Review| Trolls and Joyful Exuberance

Review| Trolls and Joyful Exuberance

trolls-movie-posterRetro is now the cool, marketable, and profitable thing to do in kid’s movies. Not only have we been subject to countless reboots of classic franchises in the adult genre–so we share it with our kids and create a whole new generation of consumers–but we even have to endure Disney endlessly rebooting classics into live-action and an unending stream of older 80’s and 90’s properties being updated and recast. All seemingly done for bottom lines by studio heads. Trolls is no exception to this reboot-crazed phenomena. However, Dreamworks choice of a property to reboot/reinvigorate is a double-edged sword or, more appropriately, kitchen knife, if such a thing exists. It is both innocuous to the storytelling and integral to its imaginative source material which ends up creating boundless opportunities to innovate and create but produces a rather tepid narrative backbone and sparse thematic substance.

Trolls takes those cute/ugly toys from the 90’s, which were already a reboot of the 1960’s original, classic toy developed in Denmark by Danish woodcutter Thomas Dam, called Dam Dolls *chuckle* which he based off the trolls of Scandinavian folklore. Extremely simplistic in its plot, it stars Anna Kendrick as Princess Poppy, the plucky, young daughter of the king of the trolls, King Peppy (Jeffrey Tambor). The trolls are a culture of song and dance and Poppy surrounds herself with a crew of the best and most musical trolls including trolls voiced by Ron Funches, Gwen Stefani, Russel Brand, and James Corden, as well as oddities like Guy Diamond, a silver-sparkle covered troll who shoots glitter when he breaks wind and was a highlight for my kids and every child in the theater. Of course, there is the outcast, grumpy troll, Branch, played by Justin Timberlake, who is a bit of a doomsday prepper-type. He is convinced the Bergen, a malicious group of troll-like beings who eat the little, bushy-haired wood creatures, will find their group who have been hiding from the Bergen since King Peppy led the group to safety fifteen years prior.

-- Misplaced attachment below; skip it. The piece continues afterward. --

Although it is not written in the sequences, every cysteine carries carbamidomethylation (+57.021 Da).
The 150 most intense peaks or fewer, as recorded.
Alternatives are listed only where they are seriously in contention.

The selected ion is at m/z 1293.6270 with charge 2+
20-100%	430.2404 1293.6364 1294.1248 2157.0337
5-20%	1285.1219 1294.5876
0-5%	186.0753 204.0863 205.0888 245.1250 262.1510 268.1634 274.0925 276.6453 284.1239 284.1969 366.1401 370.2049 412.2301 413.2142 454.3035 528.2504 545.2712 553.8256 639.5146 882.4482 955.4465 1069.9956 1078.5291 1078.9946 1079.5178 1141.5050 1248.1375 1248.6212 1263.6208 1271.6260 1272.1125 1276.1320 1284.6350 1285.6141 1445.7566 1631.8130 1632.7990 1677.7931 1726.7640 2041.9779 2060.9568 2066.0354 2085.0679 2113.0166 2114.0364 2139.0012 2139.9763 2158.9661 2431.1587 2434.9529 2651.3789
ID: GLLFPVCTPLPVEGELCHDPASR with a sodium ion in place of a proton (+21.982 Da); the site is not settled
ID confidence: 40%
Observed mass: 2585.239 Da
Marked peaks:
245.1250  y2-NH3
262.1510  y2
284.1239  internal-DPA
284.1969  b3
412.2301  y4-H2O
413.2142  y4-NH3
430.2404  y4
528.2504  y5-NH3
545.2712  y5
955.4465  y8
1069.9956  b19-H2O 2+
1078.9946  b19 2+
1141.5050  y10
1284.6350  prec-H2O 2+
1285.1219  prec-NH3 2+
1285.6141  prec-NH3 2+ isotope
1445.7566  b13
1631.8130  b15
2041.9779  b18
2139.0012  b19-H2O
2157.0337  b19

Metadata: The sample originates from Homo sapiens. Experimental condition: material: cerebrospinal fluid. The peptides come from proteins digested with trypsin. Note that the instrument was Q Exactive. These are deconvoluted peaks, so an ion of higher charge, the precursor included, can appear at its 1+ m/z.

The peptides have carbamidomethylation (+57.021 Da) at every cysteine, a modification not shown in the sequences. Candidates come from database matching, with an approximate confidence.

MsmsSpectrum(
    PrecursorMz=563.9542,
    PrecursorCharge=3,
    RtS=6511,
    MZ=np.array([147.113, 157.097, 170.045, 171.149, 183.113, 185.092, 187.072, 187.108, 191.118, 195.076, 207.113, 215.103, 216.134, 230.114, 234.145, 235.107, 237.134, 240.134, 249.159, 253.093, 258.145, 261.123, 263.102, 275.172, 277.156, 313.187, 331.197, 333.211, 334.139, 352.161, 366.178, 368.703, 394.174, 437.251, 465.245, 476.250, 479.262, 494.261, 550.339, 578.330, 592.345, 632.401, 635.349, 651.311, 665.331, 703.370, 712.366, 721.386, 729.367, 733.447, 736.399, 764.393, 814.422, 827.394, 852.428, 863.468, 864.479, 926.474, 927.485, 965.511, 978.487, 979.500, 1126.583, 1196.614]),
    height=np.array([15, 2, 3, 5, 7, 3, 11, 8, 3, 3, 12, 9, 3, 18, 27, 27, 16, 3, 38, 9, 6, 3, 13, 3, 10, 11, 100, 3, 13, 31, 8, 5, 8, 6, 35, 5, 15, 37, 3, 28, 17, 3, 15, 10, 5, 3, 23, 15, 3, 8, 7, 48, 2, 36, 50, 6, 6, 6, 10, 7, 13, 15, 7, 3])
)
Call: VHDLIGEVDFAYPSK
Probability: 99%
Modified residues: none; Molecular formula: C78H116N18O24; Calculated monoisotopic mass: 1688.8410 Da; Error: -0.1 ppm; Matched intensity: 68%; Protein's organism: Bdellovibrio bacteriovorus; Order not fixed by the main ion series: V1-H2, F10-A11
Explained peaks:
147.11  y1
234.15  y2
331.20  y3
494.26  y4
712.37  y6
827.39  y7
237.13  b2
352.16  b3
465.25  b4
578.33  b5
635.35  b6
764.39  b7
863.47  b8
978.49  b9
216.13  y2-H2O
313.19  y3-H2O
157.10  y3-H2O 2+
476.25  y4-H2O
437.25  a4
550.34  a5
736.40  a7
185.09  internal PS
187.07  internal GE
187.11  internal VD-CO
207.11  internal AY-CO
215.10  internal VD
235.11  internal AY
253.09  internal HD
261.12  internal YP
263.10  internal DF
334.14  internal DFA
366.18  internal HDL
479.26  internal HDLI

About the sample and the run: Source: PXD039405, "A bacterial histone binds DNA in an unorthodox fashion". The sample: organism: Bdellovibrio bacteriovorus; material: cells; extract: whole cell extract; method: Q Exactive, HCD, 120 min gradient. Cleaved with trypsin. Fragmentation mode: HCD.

In a seemingly odd twist for Hollywood, which has proven true in other recent movies, the doomsday prepper ‘s paranoia proves justified and the enclave is attacked by the former head chef of the Bergen played by Christine Baranski (known for her role as Diane Lockhart on The Good Wife). This leads to all of Poppy’s closest friends being kidnapped and her setting out on an adventure, with the reluctant help of Branch, to rescue her friends. Along the way, they sing songs, use their bushy hair to fend off giant spiders, and toe-tap their way into Bergen Town in order to rescue their friends before they are eaten by King Gristle (Christopher Mintz-Plasse). It’s a run-of-the-mill quest-type narrative which is not all that great, minus the tons of fun you have while they travel and the original, stunning visuals.

trolls-1The aesthetic of Trolls fits a retro mishmash of disco–the music has a strong 70’s groove to it–and EDM that attacks with bright colors, acute angles, and interesting, fun creatures. The pop songs chosen in the movie at times feel somewhat dated, but they chose a good array of memorable tunes you are surprised how many you can remember a week later. One particular musical number with Poppy dazzles as she sets out on her journey through the forest. She falls through multi-colored treetops, avoids insane, kaleidoscopic, furry monsters, and has so much fun she is oblivious to danger. Her cheery optimism to the dangers lying in front of her is a fitting parallel to the meta-reality of Trolls. With a seemingly bland story and a gaggle of one-dimensional characters, this movie does not have a lot going for it. However, it is so much fun! It explodes with exuberance and never tries to take itself too seriously until the very last moments of the movie. In fact, the final scene where the “moral” of the movie resides feels so tacked on and forgettable, but you just don’t care.

It’s this infectious, joyful exuberance that sticks with you after the conclusion of the movie. It could so easily have gone off the rails and felt as pointless and cash-grab heavy as Angry Birds or Minions, but Dreamworks managed to craft something unique by fusing bright, imaginative visuals with a sense of joyousness. If anything, what resonates deeper than the movie’s message to “find your happy place” is a sense of joyful creativity and exuberance in expressing yourself through music, which inherently is born out of a person’s body and mind. The movie posits happiness is inside us and to a certain extent, is a truthful statement. If it is true the image of God is a part of our created being, then some measure of our happiness can be derived from expressing ourselves as God made us. And although the message of Trolls is not inherently theological, which makes it troubling in a morally relativistic framework, it expresses the God-given desire inside all of us to show off His creative beauty in expressive, unique means. When we do so, we will have a joyful exuberance called worship. While the filmmakers may not have had this in mind during production, Trolls has the imprint of animators and musicians who are reflecting the creative joy the Godhead exuded when creating our world.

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